Justice David E. Nahmias (pronounced “NAH-mee-iss”) was appointed to the Supreme Court of Georgia on August 13, 2009 by Governor Sonny Perdue. In November 2010, Justice Nahmias won a statewide campaign for election to a full six-year term on the Court, defeating two opponents. In 2016, he was elected to another six-year term without opposition.
Justice Nahmias was born in Atlanta on September 11, 1964. He attended Briarcliff High School and was the state’s STAR student in 1982. He attended Duke University, where he graduated second in his class and summa cum laude in 1986, and Harvard Law School, where he graduated magna cum laude in 1991 and was an editor of the Harvard Law Review (along with President Barack Obama). Justice Nahmias then clerked for Judge Laurence H. Silberman of the U.S. Circuit Court for the District of Columbia and for Justice Antonin Scalia of the Supreme Court of the United States.
After practicing with the law firm of Hogan & Hartson in Washington, D.C., in January 1995, Justice Nahmias joined the U.S. Attorney’s Office in Atlanta as a federal prosecutor. He worked extensively on the investigation of the Centennial Olympic Park and subsequent bombings that resulted in the indictment of Eric Robert Rudolph. He later worked in the Fraud and Public Corruption Section, where he successfully prosecuted a Georgia state senator on corruption charges and served as co-lead prosecutor on a major investigation of public corruption in the City of Atlanta and Fulton County governments.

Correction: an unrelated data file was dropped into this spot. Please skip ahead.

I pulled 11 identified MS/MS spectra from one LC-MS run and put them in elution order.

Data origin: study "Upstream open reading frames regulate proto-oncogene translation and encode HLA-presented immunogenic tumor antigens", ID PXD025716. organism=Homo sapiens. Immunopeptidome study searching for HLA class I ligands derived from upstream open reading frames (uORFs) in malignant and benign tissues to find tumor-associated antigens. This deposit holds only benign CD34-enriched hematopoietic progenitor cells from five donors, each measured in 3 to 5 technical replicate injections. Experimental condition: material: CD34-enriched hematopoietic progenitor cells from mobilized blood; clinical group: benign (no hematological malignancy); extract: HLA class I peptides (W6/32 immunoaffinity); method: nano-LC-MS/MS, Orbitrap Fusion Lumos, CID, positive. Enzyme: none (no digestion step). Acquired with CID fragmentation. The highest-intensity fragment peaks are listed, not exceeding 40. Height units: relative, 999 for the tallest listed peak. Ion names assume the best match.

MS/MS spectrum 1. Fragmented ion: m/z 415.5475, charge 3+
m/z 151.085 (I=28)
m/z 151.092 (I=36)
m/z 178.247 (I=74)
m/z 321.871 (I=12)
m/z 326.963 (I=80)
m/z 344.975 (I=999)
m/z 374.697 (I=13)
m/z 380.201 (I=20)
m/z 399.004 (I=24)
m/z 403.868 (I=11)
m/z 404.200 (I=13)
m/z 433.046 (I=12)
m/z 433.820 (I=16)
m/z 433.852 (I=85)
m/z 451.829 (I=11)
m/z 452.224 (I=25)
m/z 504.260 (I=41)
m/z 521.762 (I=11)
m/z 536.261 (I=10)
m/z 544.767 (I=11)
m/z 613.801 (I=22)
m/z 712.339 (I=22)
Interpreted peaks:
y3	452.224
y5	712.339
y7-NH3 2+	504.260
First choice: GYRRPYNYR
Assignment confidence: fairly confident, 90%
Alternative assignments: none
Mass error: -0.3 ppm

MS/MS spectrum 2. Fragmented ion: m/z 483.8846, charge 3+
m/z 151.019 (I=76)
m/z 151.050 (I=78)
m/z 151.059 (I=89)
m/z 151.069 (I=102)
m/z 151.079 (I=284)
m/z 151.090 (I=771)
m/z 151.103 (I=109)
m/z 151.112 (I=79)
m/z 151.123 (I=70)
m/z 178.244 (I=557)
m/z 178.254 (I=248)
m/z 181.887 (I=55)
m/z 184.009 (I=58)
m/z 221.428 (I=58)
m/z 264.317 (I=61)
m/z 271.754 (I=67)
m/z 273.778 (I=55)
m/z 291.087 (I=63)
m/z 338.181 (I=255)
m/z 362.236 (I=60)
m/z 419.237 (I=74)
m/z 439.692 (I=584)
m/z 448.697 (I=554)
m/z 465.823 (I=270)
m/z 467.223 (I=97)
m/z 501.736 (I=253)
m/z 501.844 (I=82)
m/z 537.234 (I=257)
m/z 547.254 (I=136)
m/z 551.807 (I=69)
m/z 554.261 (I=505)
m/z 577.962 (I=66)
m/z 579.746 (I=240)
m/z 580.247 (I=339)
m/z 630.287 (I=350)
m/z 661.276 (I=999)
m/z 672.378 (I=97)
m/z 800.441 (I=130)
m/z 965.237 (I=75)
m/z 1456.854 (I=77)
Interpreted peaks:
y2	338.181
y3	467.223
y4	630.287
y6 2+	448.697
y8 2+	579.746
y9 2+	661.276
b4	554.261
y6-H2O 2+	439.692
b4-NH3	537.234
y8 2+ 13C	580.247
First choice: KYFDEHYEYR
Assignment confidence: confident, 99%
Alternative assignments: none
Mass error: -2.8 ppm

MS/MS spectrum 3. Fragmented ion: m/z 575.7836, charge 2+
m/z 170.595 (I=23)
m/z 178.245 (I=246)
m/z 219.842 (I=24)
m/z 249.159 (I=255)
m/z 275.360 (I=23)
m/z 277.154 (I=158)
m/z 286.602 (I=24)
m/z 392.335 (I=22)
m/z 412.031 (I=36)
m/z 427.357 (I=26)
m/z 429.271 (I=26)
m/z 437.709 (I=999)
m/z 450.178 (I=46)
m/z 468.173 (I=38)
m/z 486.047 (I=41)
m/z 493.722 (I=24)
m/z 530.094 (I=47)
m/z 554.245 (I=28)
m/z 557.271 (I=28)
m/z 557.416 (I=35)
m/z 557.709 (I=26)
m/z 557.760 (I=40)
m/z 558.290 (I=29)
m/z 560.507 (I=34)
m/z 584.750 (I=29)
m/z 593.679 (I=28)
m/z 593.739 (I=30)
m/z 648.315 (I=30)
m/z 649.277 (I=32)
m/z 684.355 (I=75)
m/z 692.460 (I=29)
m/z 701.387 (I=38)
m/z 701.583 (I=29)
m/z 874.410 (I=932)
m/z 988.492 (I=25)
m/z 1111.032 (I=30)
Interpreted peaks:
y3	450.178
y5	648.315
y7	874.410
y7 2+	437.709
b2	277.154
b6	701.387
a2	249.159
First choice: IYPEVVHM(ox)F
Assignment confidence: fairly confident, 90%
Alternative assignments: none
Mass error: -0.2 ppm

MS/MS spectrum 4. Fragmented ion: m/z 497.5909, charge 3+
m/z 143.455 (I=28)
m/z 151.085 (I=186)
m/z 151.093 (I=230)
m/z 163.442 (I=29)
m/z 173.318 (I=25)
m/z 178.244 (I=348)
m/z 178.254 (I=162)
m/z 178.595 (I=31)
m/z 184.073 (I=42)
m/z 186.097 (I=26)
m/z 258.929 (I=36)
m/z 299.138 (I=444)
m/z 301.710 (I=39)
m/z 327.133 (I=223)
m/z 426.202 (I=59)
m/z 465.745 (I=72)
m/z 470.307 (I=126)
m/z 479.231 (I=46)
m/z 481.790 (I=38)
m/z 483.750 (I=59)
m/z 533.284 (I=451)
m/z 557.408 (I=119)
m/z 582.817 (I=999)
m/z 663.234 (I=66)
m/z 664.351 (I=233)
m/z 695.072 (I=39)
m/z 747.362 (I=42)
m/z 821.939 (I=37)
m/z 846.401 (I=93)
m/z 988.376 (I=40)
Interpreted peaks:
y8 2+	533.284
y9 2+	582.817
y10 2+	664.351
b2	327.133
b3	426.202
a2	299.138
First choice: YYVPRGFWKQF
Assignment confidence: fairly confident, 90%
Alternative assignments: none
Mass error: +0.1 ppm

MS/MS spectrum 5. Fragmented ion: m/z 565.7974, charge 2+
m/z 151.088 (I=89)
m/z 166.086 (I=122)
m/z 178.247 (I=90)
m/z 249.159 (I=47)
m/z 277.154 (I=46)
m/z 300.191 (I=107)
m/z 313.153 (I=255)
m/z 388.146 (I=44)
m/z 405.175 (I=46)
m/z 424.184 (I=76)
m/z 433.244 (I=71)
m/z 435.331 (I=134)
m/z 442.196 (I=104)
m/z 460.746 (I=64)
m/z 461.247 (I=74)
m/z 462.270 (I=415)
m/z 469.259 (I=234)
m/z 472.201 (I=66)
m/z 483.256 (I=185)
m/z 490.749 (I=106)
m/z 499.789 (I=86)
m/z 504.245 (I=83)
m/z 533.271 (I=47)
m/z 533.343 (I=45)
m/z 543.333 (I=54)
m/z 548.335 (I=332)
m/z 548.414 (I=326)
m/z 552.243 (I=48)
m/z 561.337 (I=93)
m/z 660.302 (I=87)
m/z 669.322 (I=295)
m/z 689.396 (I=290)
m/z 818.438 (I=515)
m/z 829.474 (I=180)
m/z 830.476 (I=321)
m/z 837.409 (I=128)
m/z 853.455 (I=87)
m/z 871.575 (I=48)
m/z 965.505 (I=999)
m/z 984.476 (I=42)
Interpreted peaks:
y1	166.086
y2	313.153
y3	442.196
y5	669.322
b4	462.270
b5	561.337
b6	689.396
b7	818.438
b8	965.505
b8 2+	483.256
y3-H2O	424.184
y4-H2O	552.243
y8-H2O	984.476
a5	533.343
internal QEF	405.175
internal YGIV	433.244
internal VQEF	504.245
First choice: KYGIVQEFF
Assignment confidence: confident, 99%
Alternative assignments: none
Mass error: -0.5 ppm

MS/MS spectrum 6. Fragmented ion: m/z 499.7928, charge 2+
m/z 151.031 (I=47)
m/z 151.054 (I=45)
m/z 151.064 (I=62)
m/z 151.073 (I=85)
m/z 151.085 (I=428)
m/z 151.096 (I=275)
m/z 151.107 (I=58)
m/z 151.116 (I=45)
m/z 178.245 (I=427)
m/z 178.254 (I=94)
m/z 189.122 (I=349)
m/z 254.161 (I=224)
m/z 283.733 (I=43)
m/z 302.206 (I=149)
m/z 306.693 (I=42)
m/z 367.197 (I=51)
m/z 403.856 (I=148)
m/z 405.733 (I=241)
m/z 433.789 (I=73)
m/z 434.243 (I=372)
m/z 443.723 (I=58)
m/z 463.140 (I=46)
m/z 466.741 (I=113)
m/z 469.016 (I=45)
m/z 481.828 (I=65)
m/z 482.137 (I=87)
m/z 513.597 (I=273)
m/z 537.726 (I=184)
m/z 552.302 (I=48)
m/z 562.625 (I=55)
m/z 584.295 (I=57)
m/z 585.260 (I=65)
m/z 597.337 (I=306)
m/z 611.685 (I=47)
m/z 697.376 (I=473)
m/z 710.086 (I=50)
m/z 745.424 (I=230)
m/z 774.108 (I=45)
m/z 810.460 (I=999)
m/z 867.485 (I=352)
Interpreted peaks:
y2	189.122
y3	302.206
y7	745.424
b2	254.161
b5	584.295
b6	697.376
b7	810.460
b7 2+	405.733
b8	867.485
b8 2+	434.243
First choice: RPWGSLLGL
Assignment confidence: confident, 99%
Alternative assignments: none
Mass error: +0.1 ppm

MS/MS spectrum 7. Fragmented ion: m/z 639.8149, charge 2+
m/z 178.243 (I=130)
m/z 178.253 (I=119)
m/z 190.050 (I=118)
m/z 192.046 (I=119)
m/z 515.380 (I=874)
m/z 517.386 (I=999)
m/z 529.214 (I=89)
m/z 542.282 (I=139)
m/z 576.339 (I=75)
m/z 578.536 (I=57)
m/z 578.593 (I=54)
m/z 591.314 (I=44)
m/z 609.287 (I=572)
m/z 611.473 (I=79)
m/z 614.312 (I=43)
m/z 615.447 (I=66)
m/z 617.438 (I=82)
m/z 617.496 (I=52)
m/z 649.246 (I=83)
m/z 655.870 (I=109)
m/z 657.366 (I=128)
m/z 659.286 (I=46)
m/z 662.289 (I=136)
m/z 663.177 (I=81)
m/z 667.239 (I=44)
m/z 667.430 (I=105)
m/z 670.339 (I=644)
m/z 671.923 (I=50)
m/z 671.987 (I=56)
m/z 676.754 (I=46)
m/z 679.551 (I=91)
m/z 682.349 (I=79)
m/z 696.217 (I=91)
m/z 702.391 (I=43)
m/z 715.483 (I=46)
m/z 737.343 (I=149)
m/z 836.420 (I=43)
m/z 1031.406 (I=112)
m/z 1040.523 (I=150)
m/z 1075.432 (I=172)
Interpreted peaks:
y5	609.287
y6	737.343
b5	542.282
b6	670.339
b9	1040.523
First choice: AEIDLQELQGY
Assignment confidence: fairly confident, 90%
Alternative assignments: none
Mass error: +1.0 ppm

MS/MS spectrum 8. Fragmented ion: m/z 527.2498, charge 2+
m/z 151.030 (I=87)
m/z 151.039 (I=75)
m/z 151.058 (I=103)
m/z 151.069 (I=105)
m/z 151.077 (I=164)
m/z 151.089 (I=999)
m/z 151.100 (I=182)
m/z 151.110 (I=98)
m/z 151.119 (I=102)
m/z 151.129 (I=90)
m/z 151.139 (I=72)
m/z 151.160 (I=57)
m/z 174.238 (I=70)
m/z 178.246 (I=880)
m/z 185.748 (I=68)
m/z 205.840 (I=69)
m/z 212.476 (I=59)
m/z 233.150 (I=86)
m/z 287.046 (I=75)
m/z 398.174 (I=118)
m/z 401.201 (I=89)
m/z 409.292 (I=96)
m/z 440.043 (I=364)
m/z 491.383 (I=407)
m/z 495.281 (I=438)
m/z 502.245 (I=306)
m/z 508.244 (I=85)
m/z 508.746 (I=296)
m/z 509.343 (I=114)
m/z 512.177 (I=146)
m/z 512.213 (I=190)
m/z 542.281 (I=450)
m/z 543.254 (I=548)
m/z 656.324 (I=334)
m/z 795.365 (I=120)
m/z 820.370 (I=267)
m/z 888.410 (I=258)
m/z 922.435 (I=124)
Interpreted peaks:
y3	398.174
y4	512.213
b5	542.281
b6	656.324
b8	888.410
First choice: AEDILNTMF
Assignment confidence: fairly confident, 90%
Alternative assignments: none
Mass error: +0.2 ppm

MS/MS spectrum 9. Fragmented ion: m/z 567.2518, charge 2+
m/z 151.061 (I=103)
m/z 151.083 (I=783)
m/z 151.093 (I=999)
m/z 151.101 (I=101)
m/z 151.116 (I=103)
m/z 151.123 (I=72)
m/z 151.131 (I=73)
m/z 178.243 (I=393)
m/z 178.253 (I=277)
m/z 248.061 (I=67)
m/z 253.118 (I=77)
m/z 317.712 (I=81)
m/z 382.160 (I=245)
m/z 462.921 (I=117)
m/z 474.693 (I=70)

Shortly after the September 11, 2001 terrorist attacks, Justice Nahmias returned to Washington and became one of the U.S. Justice Department’s leading terrorism prosecutors. As Counsel to the Assistant Attorney General for the Criminal Division, he coordinated the investigation and prosecution of terrorist activity around the United States and in numerous foreign countries. He also assisted in counter-terrorism policymaking and served as a liaison to other federal agencies on terrorism-related issues. On August 1, 2003, Justice Nahmias was appointed Deputy Assistant Attorney General for the Criminal Division, responsible for supervision of the Counterterrorism Section; the Fraud Section, which handled policy and litigation matters including corporate, securities, and health care fraud cases and the Enron Task Force; the Appellate Section; and the Capital Case Unit.
On December 1, 2004, after being nominated by President George W. Bush and unanimously confirmed by the U.S. Senate, Justice Nahmias took office as the United States Attorney for the Northern District of Georgia. As the chief federal law enforcement officer for that judicial district, which encompasses 46 counties in Northwest Georgia, including metro Atlanta, he managed an office with approximately 80 lawyers who represented the United States in all criminal and civil litigation in federal court in the district.